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Comparison of surgical approaches for thymic disorders: feasibility of VATS thymectomy and comparison with small incision and median sternotomy
Pages: 737-740
Year: Issue:  8
Journal: Chinese Journal of Surgery

Keyword:  ThymomaThoracoscopyThymectomySurgical proceduresminimally invasive;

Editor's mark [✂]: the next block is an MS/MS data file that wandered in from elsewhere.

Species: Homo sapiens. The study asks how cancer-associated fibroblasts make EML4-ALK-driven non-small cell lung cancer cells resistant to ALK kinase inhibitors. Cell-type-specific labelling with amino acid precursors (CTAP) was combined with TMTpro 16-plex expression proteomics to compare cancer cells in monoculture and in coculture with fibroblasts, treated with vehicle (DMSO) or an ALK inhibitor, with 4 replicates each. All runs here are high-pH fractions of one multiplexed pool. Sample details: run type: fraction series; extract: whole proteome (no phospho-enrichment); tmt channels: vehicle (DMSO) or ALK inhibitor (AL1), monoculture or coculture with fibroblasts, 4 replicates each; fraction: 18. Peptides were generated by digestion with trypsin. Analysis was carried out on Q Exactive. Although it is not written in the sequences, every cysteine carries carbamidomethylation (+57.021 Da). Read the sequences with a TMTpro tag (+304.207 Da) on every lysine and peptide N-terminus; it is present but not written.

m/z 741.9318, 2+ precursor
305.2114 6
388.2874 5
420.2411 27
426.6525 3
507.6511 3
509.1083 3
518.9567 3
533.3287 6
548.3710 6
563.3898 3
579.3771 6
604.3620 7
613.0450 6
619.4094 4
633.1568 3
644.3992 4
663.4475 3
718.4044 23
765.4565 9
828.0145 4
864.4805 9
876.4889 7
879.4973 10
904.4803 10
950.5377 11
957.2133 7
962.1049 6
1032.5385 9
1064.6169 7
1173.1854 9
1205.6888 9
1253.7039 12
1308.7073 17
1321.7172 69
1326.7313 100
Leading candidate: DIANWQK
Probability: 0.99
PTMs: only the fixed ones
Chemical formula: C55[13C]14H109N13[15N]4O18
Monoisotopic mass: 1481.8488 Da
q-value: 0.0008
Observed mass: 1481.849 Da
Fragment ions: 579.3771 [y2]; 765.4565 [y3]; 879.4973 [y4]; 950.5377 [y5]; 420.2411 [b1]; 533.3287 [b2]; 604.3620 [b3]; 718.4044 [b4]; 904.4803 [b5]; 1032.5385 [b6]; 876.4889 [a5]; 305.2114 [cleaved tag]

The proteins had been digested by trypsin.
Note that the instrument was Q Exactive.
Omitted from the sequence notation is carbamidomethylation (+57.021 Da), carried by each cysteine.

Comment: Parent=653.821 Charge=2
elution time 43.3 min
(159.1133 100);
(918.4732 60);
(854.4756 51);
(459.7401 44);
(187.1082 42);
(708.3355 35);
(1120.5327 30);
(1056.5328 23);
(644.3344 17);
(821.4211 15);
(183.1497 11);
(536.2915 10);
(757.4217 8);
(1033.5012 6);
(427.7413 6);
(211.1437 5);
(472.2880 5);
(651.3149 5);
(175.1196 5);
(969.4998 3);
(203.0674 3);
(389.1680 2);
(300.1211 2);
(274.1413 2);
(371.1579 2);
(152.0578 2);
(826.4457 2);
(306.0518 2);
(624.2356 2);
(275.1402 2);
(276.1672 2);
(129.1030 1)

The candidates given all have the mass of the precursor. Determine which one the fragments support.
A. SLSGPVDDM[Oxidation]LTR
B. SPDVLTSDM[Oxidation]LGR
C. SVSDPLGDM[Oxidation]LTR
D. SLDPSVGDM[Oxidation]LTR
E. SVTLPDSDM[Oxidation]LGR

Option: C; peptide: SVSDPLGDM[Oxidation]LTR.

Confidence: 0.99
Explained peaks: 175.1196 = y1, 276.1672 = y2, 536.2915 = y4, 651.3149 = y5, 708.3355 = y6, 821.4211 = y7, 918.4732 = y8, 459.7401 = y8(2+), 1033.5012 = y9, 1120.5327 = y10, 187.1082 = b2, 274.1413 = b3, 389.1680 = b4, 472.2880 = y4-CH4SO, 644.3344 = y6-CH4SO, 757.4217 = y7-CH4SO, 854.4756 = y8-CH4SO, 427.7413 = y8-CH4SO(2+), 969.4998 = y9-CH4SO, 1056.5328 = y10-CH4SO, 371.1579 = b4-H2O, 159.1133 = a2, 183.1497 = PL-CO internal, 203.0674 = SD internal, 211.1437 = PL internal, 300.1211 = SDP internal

Abstract: Objectives To evaluate the feasibility and safety of video-assisted thoracoscopic surgery (VATS),and to compare surgical results of VATS with standard median sternotomy (MS) and other minimal invasive approaches through various small incisions (SI).Methods Totally 111 patients underwent surgery for thymic disorders (maximun diameter ≤ 5 cm,clinical stage Ⅰ-Ⅱ for thymic tumors) during March 2010 to June 2012 was retrospectively reviewed.There were 46 male and 65 female patients with a mean age of (51 ± 15) years.Resection via VATS was carried out in 47 patients,via SI in 26 patients,and via MS in 38 patients.Demographic characteristics,operation time,number and cause of conversion,blood loss during operation,duration and amount of chest tube drainage,transfusion,morbidity,and length of hospital stay (LHS) were compared between the three groups.Results Of the 111 patients,79 patients had thymic epithelia tumors (stage Ⅰ 32 patients,stage Ⅱ 39 patients,stage Ⅲ 8 patients),31 patients had benign cysts and 1 patient had tuberculosis.In the VATS group,there were 3 conversions among 38 patients through right-side approach,and 4 conversions among 9 patients through left-side approach.The causes for conversion included dense pleura adhesion,invasion of tumor into adjacent structures (pericardium,lung,or great vessels),and injury of the left inominate vein.There was no significant difference in operative time,blood loss or transfusion during operation,duration or amount of postoperative chest tube drainage among the 3 groups (P > 0.05).Average LHS was significantly shorter in the VATS group (5.7 ± 1.7) days than in theSIgroup (7.5±2.2) days and the MS group (8.2±1.9) days (F=3.759,P =0.002).Total thymectomy was performed in 74 patients,25 patients (53.2%,25/47) in VATS group,11 patients (42.3%,11/26) in SI group,and 38 patients (100%,38/38) in MS group.The reset of the patients received tumor resection and partial thymectomy.Among all the subgroups,LHS was the shortest in VATS total thymectomy patients (5.0 ± 1.4) days (F = 5.844,P = 0.001).There was no perioperative mortality.The only major morbidity was a postoperative bleeding necessitating reintervention in SI group.Conclusions VATS for benign thymic lesions and early-stage thymic tumors is safe and feasible.It is associated with shorter hospital stay compared with other minimal invasive approaches or standard sternotomv.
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